Cluedo – Review – Sheffield Lyceum Theatre
By Helen Johnston, May 2022
Cluedo is a family favourite at Christmas in our house, that traditional time for board games to be dusted off and used as a way of gathering everyone round for a bit of competitive fun. There’s always a sense of achievement when you’re the one who cracks the mystery: “It was Rev Green in the library with the candlestick!”
So, we were ready to get involved in a bit of amateur sleuthing as the game was brought to life on the stage. All the essential ingredients were there, the six characters distinguishable by their colours – Colonel Mustard, Miss Scarlett, Prof Plum, Rev Green, Mrs White and Mrs Peacock – each assigned a present of a potential weapon, the spanner, the candlestick, the revolver, the lead pipe, the rope and the dagger.
They all assembled in the hallway of a house, its many doors leading off into all those rooms where a murder could take place. Some clever moving walls gave us a hint of what lay behind the doors – the library, the study, the kitchen, the lounge.
The guests arrived one by one and were greeted by the butler Wadsworth (Jean-Luke Worrell) as some very realistic-sounding thunder and lightning added that essential element of horror to the mix.
The scene was set for what was billed as a ‘hilarious whodunnit’ but unfortunately the hilarious bit was missing. Yes, there were some laughs, mainly in the second half, but the comedy was laboured and a lot of the jokes fell flat. It wasn’t a full house and in the first half there was only the occasional murmur of laughter from a few audience members.
The exchange between Mrs Peacock asking the maid (who was pretending to be French for some unexplained reason) if there was a little girls’ room, and the maid answering “Oui, oui” only for Mrs Peacock to reply “No I just want to powder my nose”, was like something out of a 1970s sitcom. If the maid (Laura Kirman) was only French for the purposes of that joke then, really, it wasn’t worth it.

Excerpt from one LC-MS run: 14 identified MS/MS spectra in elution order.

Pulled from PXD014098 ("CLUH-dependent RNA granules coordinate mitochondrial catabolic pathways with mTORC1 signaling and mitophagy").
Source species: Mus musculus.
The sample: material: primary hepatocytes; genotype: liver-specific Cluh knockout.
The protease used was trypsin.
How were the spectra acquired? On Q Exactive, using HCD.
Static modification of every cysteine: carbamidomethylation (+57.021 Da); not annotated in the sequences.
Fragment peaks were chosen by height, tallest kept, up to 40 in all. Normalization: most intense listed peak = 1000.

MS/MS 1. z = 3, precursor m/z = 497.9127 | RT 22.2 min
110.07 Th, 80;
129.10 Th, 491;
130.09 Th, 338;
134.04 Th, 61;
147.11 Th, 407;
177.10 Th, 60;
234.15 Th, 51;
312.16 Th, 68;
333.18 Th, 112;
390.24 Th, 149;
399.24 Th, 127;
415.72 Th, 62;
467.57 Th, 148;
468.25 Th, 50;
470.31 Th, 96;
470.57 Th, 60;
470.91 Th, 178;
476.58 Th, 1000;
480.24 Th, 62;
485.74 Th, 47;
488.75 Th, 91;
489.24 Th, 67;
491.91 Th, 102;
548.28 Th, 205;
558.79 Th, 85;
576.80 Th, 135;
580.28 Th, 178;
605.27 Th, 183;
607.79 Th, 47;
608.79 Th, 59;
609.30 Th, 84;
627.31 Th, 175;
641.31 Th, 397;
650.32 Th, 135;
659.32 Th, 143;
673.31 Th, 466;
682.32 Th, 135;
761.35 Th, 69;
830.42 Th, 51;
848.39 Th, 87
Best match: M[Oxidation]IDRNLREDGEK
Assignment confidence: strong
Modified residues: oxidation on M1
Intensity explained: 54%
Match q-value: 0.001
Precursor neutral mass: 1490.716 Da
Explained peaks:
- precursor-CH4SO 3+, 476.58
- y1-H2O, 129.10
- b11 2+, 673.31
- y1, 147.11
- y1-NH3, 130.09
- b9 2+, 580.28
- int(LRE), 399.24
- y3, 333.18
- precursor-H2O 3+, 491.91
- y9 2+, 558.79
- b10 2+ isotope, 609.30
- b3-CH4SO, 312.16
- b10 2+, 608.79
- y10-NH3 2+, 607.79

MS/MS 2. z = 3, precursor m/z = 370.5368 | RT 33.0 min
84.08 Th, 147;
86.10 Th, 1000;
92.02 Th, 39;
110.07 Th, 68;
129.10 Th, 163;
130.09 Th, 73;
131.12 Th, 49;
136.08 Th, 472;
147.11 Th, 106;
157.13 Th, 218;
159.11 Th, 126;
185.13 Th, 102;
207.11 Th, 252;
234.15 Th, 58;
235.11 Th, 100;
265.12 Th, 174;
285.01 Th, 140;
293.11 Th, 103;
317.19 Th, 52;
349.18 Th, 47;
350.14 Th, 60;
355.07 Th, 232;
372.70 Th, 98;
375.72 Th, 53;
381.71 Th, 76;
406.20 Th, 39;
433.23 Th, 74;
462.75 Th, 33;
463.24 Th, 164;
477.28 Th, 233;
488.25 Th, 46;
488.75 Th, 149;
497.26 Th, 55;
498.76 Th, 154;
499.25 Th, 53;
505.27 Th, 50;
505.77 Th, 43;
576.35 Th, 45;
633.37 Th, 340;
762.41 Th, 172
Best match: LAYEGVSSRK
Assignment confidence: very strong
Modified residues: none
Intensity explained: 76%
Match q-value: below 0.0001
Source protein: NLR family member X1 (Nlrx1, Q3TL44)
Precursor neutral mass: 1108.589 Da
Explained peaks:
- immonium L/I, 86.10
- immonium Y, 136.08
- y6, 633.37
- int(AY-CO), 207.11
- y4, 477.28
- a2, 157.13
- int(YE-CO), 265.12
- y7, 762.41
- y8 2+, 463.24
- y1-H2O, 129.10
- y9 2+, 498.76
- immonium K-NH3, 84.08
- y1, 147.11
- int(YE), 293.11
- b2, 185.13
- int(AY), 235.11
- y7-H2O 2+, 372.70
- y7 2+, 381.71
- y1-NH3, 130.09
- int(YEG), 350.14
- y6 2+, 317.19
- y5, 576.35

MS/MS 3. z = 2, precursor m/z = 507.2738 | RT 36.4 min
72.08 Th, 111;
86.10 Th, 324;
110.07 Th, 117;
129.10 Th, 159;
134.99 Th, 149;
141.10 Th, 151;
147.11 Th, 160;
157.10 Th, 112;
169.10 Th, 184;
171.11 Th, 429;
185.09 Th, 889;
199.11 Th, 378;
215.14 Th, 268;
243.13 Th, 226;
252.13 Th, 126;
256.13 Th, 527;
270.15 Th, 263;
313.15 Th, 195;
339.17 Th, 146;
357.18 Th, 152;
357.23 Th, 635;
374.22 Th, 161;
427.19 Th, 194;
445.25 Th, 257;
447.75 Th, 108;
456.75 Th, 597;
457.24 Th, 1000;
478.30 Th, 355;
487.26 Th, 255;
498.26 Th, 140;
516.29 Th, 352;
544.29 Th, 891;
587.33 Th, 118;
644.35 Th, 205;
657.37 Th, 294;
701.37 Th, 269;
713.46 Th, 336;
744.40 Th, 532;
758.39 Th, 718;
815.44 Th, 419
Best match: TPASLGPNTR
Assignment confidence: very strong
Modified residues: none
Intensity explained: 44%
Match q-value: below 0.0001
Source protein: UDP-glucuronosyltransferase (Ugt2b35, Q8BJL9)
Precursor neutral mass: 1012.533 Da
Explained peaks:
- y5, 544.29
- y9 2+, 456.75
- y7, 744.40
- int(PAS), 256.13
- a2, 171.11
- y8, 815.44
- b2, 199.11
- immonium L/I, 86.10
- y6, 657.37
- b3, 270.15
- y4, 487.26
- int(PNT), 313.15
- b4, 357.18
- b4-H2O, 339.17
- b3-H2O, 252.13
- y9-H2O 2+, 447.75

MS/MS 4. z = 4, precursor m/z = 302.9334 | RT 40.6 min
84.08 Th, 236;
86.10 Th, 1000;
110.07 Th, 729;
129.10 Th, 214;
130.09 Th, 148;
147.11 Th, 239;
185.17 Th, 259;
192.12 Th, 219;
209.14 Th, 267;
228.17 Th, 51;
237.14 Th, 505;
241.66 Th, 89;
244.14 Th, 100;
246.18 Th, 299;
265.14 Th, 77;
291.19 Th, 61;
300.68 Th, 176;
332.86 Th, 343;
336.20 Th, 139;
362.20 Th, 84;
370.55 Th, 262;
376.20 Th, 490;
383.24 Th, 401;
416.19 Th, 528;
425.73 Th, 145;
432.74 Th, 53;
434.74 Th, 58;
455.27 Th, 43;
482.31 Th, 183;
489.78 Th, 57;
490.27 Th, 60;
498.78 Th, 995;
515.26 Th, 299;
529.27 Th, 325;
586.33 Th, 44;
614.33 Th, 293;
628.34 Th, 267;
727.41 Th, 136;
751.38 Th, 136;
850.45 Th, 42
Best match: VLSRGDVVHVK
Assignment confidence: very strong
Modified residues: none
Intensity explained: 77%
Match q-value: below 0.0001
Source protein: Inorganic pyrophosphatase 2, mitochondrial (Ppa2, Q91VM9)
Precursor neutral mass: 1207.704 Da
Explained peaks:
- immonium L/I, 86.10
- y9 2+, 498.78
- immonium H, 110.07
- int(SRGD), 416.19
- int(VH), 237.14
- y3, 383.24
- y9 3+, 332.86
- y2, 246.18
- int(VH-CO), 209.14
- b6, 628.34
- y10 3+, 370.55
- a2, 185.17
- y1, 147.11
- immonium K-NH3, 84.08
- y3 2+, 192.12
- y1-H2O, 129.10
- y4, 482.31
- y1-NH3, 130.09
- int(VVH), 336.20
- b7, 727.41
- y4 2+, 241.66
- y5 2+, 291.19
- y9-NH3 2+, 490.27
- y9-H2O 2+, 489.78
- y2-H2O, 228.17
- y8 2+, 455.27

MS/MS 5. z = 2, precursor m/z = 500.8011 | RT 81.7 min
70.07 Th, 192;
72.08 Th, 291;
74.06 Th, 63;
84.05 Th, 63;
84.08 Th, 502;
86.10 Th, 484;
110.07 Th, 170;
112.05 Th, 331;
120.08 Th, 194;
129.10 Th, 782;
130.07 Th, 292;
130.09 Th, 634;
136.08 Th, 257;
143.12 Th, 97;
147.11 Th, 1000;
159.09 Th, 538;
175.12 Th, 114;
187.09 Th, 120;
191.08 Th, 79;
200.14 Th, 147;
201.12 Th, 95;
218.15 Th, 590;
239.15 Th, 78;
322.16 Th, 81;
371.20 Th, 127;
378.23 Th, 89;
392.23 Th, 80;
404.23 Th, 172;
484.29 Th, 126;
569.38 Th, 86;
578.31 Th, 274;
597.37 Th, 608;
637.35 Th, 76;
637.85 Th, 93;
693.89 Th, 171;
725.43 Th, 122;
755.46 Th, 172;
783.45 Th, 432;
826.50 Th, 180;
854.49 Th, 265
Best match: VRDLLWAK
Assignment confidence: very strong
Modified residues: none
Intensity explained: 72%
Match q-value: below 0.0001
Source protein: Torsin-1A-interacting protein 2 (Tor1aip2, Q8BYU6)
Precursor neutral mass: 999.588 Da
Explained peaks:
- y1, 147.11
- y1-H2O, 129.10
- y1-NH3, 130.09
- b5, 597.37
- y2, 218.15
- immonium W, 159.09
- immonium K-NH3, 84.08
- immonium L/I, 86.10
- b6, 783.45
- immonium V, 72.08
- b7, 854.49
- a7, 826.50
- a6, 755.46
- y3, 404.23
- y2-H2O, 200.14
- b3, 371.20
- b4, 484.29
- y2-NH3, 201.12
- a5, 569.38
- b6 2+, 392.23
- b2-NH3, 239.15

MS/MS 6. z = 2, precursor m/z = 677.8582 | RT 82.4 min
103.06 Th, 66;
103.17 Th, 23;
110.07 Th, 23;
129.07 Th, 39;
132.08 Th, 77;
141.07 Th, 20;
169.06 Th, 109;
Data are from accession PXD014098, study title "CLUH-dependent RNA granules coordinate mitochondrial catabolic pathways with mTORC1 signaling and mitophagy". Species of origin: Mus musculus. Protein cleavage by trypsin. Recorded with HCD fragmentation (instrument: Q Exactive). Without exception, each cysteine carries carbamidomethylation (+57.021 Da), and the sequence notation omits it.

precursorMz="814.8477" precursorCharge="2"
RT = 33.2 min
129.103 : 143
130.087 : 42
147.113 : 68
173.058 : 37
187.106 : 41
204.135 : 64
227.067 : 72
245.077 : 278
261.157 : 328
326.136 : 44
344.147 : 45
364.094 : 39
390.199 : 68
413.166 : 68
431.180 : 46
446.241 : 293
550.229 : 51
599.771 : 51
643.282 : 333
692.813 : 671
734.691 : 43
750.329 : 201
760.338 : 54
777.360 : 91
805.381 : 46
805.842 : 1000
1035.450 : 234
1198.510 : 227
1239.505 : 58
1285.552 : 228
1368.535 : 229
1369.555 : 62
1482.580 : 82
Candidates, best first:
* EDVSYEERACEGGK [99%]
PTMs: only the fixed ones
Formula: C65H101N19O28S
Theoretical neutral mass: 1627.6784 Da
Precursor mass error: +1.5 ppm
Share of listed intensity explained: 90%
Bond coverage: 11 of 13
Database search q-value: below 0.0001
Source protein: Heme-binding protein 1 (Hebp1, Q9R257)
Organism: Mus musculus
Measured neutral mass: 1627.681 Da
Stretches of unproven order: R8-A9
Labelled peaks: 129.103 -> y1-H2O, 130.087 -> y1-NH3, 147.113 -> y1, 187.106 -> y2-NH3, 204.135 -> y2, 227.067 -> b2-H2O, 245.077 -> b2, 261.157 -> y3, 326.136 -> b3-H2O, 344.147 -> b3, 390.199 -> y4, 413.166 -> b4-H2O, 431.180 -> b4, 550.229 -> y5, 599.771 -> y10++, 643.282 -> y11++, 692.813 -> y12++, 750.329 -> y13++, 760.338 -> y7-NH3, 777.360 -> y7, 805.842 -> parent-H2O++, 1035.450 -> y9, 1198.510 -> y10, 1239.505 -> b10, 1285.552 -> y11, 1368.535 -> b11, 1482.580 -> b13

We had Mrs White (Etisyai Philip) standing over Mrs Peacock when she fainted repeating “Mrs Peacock” over and over again, which was irritating, not funny. Then the same thing when Miss Scarlett and Col Mustard said “odd” to each other far too many times. Then yet again when the butler kept repeating the name “Larry” to Rev Green, which only managed to raise a bit of a laugh because he was using his white-gloved hand like a sock puppet at the same time.
“Great visual moments”
The biggest laugh came from an unscripted moment when the investigating policeman’s false moustache fell off while he was speaking, and actor Harry Bradley quickly ad-libbed “It took me ages to grow that.” If I were him I’d keep that in the script for next time.
The usually accomplished Michelle Collins of Eastenders fame was disappointing as Miss Scarlett, never really earning her top billing as she just hammed it up along with the rest of them. Midsomer Murders’ Daniel Casey didn’t really distinguish himself as Prof Plum either.
It was Jean-Luke Worrell who carried the whole thing as the balletic butler, twirling in and out of rooms as he led the guests on a merry dance, and then delivering an astonishingly fast recap of events in a monologue towards the end, before finally revealing whodunnit.
There were some great visual moments, such as the chandelier falling in slow motion on to Rev Green (Tom Babbage), and various tableaux scenes of all the characters at the dining table looking like they were attacking each other. Overall though, it was a question of who murdered the comedy with a lame script in the theatre?